Manitoba has a lot of Ukrainian history. Seemingly, wherever you go, there is some kind of Ukrainian heritage to be found. From the churches to people, from schools to Kalyna, a very famous Ukrainian berry. But some Ukrainian heritage seems to be hidden or nearly forgotten.
In the small town of Senkiw, Manitoba there is a swinging bridge. I have seen other swinging bridges in Manitoba, but this one was new to me. So, with a friend we went in search of the Swinging Bridge of Senkiw. Little did we know we were in historical territory.
From 1906 to 1967 local children used this trail to go to a one-room school called Rosa School. It was renamed to Senkiw School in 1928. Most families in the area were Ukrainian immigrants who worked small mixed farms.In the early years, the school used bilingual Ukrainian-English teachers. Children from the southside of the Roseau River walked over two miles to school, crossing the river in a hand powered cable basket.
Hard to contest date
In 1946 the suspension bridge was built. Also in 1947, a new school building was erected which was used until the school closed in 1967. After that, the suspension bridge fell in disrepair, but was restored in 2005. It became a municipal heritage site and is now part of the Trans-Canada Trail.
So far for the history. So we went on that same trail, just to see what the bridge would look like. It all starts simply on the side of the road. Easy to miss, even easier if there is a car parked in front of the cairn that bears the historical text I have reused above.
The trail is marked Crow Wing Trail which has no connection with a swinging bridge. Once we found the start of the trail we also started shooting away with our cameras. As usual I came home with more than a hundred pictures, just from a simple trail .
Through the meadow
When we were out of the first woods and on to open land, it reminded me a lot of the Ukrainian landscape around the villages. The path was well maintained and easy to walk on. As stated, this is over private land and we are welcome to walk. And only walk. Motorised vehicles of any kind are not allowed. And while we saw bear or deer hunting spots in the trees, I can imagine that hunting quads is just as easy from those vantage points.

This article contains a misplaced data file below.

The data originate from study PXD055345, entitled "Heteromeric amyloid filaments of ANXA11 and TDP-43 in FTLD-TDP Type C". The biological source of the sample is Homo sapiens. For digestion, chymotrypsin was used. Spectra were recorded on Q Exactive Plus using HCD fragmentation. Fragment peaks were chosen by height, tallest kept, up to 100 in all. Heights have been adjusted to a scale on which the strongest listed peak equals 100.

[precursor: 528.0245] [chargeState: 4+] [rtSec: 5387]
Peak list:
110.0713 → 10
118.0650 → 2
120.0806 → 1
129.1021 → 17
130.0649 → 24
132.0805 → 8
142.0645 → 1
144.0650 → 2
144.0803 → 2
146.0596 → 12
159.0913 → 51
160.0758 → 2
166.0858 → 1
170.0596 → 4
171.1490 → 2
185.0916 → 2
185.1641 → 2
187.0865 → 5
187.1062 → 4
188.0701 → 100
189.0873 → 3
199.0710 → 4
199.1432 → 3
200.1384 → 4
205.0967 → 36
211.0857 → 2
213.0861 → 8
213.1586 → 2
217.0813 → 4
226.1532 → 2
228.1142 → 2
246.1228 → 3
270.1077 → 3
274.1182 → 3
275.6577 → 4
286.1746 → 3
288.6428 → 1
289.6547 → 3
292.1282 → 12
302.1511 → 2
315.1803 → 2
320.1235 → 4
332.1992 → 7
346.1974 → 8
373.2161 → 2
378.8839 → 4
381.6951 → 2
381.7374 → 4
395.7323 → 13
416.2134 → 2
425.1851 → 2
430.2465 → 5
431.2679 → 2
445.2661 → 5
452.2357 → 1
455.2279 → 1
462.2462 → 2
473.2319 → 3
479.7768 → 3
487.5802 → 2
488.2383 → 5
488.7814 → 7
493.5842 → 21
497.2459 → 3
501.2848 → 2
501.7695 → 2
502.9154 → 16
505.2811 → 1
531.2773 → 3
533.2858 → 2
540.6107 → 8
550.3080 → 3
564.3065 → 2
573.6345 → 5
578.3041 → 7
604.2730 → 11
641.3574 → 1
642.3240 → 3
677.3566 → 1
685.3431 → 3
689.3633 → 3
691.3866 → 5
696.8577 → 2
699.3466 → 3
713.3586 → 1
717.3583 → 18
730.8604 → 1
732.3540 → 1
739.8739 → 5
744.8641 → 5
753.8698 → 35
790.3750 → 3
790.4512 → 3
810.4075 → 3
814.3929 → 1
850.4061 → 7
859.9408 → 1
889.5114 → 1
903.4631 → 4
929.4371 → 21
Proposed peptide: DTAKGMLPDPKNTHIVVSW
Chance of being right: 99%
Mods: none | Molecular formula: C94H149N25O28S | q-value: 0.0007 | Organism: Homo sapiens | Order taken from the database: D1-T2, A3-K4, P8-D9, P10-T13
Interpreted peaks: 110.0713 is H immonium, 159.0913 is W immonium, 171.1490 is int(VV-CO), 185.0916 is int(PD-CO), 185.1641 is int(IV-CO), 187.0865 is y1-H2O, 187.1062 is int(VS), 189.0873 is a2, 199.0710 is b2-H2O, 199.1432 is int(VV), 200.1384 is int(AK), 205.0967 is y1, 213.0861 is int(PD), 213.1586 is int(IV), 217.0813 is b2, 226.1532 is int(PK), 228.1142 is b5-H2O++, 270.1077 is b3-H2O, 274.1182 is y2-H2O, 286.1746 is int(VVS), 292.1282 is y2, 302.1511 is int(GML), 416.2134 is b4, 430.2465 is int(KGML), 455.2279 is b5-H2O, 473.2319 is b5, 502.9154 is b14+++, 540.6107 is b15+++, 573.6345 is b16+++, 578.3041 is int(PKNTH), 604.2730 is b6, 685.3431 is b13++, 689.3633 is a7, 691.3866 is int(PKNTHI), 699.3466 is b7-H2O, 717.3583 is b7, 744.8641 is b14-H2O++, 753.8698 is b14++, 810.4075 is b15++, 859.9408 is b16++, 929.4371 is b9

After a few kilometers, the path sharply goes down into the valley and over a scary looking bridge in disrepair. Luckily there was no water underneath and we could walk beside it instead of risking life and limb (mostly limb) on the rotten planks of the bridge.
Viburnum or Kalyna
Along the path were the typical Ukrainian berries to be found: wild grapes and Kalyna. Kalyna is a berry that is full of vitamin C. When the berry is burst in your hand, it smells like overripe feet. The smell is caused by butyric acid in the berry, but the most appreciated compound is the vitamin C. When hit with a particularly strong hangover, a handful of berries are put in a cup and crushed. Add some hot water and a good spoon of sugar and drink it slowly. You will feel your headache subside on the spot. It also lowers the blood pressure significantly. Drinking more than one cup of this stuff per day is highly inadvisable. Lowering the blood pressure too much is not healthy. Kalyna is called Viburnum in English.
The Swinging Bridge of Senkiw
After the scary bridge and eating some refreshing grapes (not Kalyna) the swinging bridge finally came into view. We crossed the bridge and it most definitely was a swinging bridge…
Like I said, the countryside made me think of the Ukrainian countryside. Today’s children have school buses. Back in those days, the children walked to school, in summer and in winter by storm and freezing temps. I guess it forms character differently.
If you ever want to have a nice walk, it’s not more than a few miles, try this one and see for yourself what those children had to go through to get to school. The schoolhouse itself no longer exists, it is now a campground, so the attraction is the bridge, not the school anymore.
Until next time…